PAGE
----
Cambodia court convicts land rights activists for inciting ‘peasant revolution’ News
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Cambodia court convicts land rights activists for inciting ‘peasant revolution’

A court in Phnom Penh, Cambodia on Monday convicted four land rights activists on charges of provoking a “peasant revolution.” The activists are part of the Coalition of Cambodian Farmer Community (CCFC). The Cambodian government charged the activists with plotting against the state for discussing the history of wealth distribution and land rights in Cambodia. The activists were given five-year suspended prison terms.

The CCFC is a membership-based group that started in 2011 and focuses on land rights issues affecting Cambodia’s farmers. Following a meeting last spring on best agricultural practices and farmers’ rights, the police stopped a bus returning to Phnom Penh. There were 37 members of the NGO aboard, including children, and 17 members were detained overnight. A protest soon followed with 200 farmers congregating in the city to defend the CCFC, including the leader’s mother, who publicly pleaded for her son’s release. Radio Free Asia covered the public gathering and said, “Theng Savoeun’s mother, Toch Satt, vowed that she will not leave the premises until her son is freed.”

Cambodian Journalists Alliance Association reported that according to CCFC official Mey Vuthy, “[Kratie police] saw our documents about what we discussed as a group at the hotel, and they asked us why we dared to discuss openly the current situation of Cambodia.” Interior Ministry spokesperson General Khieu Sopheak said that the language the CCFC used “was similar to the brutal Khmer Rouge regime” and was, therefore, dangerous to the state. The leader of the CCFC, Savoeun, was previously arrested by the government in 2014 for participating in a demonstration in Phnom Penh.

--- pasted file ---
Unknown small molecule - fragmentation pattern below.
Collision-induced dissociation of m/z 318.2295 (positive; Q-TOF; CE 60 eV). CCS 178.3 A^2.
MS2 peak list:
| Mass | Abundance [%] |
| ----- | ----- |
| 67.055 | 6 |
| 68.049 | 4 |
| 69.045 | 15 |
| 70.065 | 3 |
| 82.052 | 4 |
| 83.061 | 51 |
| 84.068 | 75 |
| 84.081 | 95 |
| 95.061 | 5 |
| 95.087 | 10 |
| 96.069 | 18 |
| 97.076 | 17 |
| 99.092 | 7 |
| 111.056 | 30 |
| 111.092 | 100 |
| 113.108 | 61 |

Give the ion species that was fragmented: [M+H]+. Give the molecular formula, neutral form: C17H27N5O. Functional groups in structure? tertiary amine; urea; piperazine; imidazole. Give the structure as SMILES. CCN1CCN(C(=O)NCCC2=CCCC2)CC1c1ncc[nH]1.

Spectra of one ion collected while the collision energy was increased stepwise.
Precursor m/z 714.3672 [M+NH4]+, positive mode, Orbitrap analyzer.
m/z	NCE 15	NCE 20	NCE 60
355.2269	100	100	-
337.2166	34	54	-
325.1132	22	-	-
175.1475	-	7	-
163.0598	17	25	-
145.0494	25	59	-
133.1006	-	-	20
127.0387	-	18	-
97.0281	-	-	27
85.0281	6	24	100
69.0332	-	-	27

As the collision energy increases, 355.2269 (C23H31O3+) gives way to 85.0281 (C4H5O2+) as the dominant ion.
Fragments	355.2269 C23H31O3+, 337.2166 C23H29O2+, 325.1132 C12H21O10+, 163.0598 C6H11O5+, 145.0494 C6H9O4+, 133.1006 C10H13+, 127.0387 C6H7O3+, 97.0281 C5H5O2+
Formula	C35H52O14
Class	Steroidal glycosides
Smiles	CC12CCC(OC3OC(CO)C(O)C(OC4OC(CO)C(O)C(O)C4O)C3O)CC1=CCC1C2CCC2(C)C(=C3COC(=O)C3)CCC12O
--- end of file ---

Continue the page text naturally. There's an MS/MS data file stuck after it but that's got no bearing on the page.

Under the current government, land is either controlled by the state or sold to foreign investors. The human rights situation in Cambodia has been a growing concern for the international community. According to a report by Human Rights Watch, the authorities continue to ban or disperse most public demonstrations, while politicians and journalists critical of the government face violence and intimidation and are barred from equal access to the broadcast media. The United States Department of State government reported that Cambodia continues to disregard fraudulent confiscation of farmers’ land, illegal logging, and widespread plundering of natural resources. Human Rights Watch reports significant human rights issues in Cambodia, including reports of torture, cruel, inhuman, or degrading punishment by the government, and arbitrary detention of political prisoners who speak out against the government. A spokesperson for the Cambodian Ministry of Foreign Affairs called the US report “unfounded, biased, prejudiced and political in nature.”